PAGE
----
In the News 11.09.17 : Today’s Articles of Interest from Around the Internets


Fiction: The Drone King

A newly discovered short story by Kurt Vonnegut

One thing about the investment-counseling business: The surroundings are almost always nice. Wherever my work takes me, prosperity has beat me there.

Prosperity beat me to the Millennium Club by about 100 years. As I walked through the door for the first time, my cares dropped away. I felt as though I’d just finished two brandies and a good cigar. Here was peace.

It was a club downtown—six stories of snug hideaways and playthings and apartments for rich gentlemen. It overlooked a park.

The foyer was guarded by an elegant old man behind a rosewood desk.

I gave him my card. “Mr. Quick? Mr. Sheldon Quick?,” I said. “He asked me to come over.”

He examined the card for a long time. “Yes,” he said at last. “Mr. Quick is expecting you. You’ll find him in the small library—second door on the left, by the grandfather clock.”

“Thank you,” I said, and I started past him.

He caught my sleeve. “Sir—”

Read the rest of this article at: The Atlantic


How to Get Rich inTrump’s Washington


As for so many other people, election night did not pan out quite the way Robert Stryk expected. Stryk began the night slumped in a Morton’s steakhouse in downtown Washington, tuning out the guests at his watch party to type out the campaign announcement of a buddy who — in the wake of Donald J. Trump’s all-but-certain defeat and the Republican Party implosion that was sure to follow — planned to make a long-shot bid for chairman of the Republican National Committee. He ended it by closing down the bar at the Mayflower Hotel, and after the race was called, giddily marching down Connecticut Avenue with his friends as they chanted, ‘‘Make America Great Again!’’

Stryk, who owned a lobbying firm so small it didn’t actually have an office, spent most of his time in California and owned a small vineyard in Oregon, and he had helped out the Trump campaign as a sort of informal West Coast hand. He was still reveling in Trump’s upset win two nights later, over a bottle of wine on the patio of the Four Seasons in Georgetown, when a chocolate Lab padded over to his table to sniff his crotch. Stryk and the dog’s owner got to talking about wine and cigars and finally, like most of the country, about Trump. It turned out that she worked for New Zealand’s Embassy in Washington. New Zealand’s prime minister still hadn’t connected with the new president-elect, she told Stryk — a diplomatic and political embarrassment. Stryk cocked an eye across the table. ‘‘What if I said I could get you the number of someone to call the president?’’ he asked her.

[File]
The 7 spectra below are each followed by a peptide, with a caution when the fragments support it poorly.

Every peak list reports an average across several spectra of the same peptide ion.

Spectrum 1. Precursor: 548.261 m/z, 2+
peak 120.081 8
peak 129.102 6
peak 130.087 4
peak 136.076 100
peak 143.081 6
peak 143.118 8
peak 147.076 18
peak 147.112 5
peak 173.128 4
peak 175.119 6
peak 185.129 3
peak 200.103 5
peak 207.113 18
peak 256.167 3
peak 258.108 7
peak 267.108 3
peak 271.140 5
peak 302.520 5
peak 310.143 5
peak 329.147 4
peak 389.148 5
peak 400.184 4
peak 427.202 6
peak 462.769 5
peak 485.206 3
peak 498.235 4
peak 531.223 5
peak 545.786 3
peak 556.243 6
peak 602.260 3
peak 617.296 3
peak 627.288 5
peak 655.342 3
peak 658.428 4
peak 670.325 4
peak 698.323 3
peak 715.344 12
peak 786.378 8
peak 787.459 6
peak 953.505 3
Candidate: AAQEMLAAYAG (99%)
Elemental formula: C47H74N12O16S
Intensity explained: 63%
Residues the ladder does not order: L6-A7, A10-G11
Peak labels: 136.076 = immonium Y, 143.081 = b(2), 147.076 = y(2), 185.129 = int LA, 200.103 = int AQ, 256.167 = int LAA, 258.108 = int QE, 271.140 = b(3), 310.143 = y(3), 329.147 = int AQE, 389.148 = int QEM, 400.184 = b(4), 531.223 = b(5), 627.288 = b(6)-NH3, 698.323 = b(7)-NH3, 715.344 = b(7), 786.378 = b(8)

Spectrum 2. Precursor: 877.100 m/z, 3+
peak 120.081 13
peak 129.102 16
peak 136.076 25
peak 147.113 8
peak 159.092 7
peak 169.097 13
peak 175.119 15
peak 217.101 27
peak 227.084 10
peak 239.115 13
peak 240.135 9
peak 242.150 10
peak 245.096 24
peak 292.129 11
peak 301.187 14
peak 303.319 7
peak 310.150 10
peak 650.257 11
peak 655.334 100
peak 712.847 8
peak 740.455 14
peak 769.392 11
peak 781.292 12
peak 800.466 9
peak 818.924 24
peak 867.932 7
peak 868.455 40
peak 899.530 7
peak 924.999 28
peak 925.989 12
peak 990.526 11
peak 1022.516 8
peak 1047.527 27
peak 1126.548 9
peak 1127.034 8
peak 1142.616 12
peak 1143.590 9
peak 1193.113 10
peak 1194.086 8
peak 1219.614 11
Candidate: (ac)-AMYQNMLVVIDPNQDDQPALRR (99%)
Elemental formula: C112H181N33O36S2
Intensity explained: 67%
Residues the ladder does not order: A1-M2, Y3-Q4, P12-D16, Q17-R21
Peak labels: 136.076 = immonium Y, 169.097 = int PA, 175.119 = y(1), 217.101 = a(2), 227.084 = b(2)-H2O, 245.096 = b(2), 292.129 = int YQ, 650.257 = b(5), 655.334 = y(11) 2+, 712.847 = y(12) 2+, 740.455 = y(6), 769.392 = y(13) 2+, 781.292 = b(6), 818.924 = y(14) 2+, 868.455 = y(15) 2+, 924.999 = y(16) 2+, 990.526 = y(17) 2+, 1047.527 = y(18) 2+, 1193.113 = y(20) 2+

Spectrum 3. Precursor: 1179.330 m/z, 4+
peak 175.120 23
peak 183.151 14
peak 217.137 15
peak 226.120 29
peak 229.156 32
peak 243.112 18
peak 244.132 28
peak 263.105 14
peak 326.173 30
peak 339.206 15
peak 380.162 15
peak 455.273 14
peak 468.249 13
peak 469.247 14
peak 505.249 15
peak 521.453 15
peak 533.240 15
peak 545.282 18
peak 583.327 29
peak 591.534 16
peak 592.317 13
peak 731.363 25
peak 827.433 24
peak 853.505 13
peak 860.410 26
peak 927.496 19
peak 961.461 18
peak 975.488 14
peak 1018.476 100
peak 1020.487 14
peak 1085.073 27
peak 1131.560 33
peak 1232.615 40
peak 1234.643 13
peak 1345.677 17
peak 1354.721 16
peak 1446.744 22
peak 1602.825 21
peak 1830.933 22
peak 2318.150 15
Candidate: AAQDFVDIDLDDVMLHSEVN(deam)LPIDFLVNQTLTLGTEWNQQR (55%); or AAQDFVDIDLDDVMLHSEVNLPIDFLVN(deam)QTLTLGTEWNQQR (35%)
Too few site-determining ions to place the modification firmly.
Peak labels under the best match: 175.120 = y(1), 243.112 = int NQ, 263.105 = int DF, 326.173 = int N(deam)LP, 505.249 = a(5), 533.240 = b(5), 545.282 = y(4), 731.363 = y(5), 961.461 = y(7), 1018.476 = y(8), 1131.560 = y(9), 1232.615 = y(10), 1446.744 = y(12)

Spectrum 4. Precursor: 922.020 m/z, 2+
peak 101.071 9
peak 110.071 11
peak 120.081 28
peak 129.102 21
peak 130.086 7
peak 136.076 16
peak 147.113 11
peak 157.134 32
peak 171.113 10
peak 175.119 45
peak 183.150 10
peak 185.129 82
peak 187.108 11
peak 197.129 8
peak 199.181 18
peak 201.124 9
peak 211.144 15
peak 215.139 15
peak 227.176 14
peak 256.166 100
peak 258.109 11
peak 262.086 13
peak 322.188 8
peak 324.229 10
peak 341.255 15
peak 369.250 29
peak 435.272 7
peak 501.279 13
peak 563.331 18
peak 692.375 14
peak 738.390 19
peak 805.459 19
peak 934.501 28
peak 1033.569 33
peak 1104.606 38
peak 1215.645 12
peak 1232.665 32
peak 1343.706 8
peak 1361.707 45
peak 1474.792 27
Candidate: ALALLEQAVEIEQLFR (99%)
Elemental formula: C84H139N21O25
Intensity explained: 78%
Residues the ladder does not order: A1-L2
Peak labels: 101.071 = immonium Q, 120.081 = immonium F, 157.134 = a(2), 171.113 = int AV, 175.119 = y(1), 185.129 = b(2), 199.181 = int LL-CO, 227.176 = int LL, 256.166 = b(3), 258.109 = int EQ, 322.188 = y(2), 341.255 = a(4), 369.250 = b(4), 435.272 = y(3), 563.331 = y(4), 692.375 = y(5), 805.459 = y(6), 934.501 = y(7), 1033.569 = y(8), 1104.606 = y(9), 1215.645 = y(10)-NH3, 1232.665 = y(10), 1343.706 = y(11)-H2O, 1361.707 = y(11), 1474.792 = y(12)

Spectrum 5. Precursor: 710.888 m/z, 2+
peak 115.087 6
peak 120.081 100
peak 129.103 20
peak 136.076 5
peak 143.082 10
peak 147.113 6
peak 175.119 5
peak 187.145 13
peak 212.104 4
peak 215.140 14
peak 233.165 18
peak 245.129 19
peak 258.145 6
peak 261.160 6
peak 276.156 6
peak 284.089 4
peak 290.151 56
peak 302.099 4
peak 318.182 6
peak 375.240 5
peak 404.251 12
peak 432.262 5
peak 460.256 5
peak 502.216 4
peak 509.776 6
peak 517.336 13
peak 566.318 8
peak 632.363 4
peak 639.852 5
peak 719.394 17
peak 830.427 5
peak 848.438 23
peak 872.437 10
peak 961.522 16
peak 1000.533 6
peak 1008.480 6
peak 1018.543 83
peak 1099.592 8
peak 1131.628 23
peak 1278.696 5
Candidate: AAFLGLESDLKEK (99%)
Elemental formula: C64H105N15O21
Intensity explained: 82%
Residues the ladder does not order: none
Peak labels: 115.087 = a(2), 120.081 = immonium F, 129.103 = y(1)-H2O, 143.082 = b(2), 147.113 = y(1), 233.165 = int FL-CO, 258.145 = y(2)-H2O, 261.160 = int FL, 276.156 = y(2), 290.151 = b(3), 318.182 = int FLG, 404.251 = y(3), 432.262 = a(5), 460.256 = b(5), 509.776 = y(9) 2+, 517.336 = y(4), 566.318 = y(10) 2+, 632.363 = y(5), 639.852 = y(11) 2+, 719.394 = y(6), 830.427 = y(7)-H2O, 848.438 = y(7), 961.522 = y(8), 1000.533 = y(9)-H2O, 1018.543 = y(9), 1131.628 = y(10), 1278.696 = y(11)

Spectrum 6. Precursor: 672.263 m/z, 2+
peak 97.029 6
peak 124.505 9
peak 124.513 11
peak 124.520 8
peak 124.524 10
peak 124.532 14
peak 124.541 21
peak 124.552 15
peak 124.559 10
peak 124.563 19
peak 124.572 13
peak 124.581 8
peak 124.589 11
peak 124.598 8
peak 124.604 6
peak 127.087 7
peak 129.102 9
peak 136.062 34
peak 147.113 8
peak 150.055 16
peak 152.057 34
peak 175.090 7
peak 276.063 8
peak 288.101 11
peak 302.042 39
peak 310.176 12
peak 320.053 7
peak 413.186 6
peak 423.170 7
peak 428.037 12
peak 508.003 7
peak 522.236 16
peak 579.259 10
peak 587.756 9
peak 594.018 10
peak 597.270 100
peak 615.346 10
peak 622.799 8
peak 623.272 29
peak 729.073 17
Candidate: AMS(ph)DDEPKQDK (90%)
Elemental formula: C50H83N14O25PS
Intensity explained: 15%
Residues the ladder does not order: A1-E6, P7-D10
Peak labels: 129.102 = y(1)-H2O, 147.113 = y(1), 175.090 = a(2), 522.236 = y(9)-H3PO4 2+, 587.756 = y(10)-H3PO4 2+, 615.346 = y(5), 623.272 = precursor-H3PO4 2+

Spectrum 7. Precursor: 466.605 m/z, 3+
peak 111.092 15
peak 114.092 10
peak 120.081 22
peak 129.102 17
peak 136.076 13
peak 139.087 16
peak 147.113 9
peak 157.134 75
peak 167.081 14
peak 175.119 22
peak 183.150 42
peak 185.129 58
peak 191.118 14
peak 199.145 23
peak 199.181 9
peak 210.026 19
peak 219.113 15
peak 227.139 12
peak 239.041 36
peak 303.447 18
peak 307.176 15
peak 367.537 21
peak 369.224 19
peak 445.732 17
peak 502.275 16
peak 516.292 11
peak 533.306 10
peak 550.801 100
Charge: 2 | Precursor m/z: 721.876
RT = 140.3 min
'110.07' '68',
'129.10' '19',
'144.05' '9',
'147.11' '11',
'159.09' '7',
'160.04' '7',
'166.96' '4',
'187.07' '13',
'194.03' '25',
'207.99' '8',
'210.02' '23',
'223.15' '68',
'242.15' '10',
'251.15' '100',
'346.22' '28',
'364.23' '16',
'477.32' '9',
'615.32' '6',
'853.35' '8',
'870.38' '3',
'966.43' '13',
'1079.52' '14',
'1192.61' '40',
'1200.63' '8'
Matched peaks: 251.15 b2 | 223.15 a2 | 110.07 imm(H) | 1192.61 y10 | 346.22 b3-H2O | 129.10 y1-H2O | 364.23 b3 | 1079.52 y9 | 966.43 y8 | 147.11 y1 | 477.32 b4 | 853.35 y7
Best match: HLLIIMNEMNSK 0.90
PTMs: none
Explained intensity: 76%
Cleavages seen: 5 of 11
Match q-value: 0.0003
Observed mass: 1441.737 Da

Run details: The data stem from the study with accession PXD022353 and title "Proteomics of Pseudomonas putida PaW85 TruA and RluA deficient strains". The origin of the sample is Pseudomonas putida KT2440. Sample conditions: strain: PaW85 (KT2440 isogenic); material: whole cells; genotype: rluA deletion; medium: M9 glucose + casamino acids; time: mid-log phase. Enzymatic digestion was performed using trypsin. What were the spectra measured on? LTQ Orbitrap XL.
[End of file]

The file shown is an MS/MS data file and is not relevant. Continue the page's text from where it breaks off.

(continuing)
Read the rest of this article at: The New York Times

Tuscany Tote in Midnight

Shop the Tuscany Tote in Midnight
at Belgrave Crescent &

Graydon Rides the Wave

Thirty years ago, long before he’d hatched the idea for Spy, reinvented the New York Observer, or emerged at the sunny peak of Vanity Fair, Edward Graydon Carter worked on the western railways of Canada as a lineman, stringing wire between telegraph poles in rural Saskatchewan. He stuck out like a tiger lily. Most of his co-workers were convicts, railroad lifers, or both; Carter was middle-class and already a bit of a dandy. When he arrived at the Winnipeg depot in the spring of 1970, he was wearing a pair of brand-new Adidas and carrying a big knapsack full of books — Kerouac, Brautigan, tattered copies of the National Lampoon. His foreman took one look and ordered him to get a haircut, which he did, at some whistle-stop town outside of Saskatoon.

Carter befriended a fellow named Craig Walls, the only other curious, underachieving 21-year-old in the bunch. “I was a high-school dropout,” explains Walls, who now works for the Ministry of Culture in Manitoba, “so Graydon really stands out in my mind. Imagine a guy with hair down to his shoulders and the whitest teeth you’ve ever seen, a guy who came from the East” — Ottawa, the Canadian capital — “and had all these books. It was quite exciting. He was an alien.”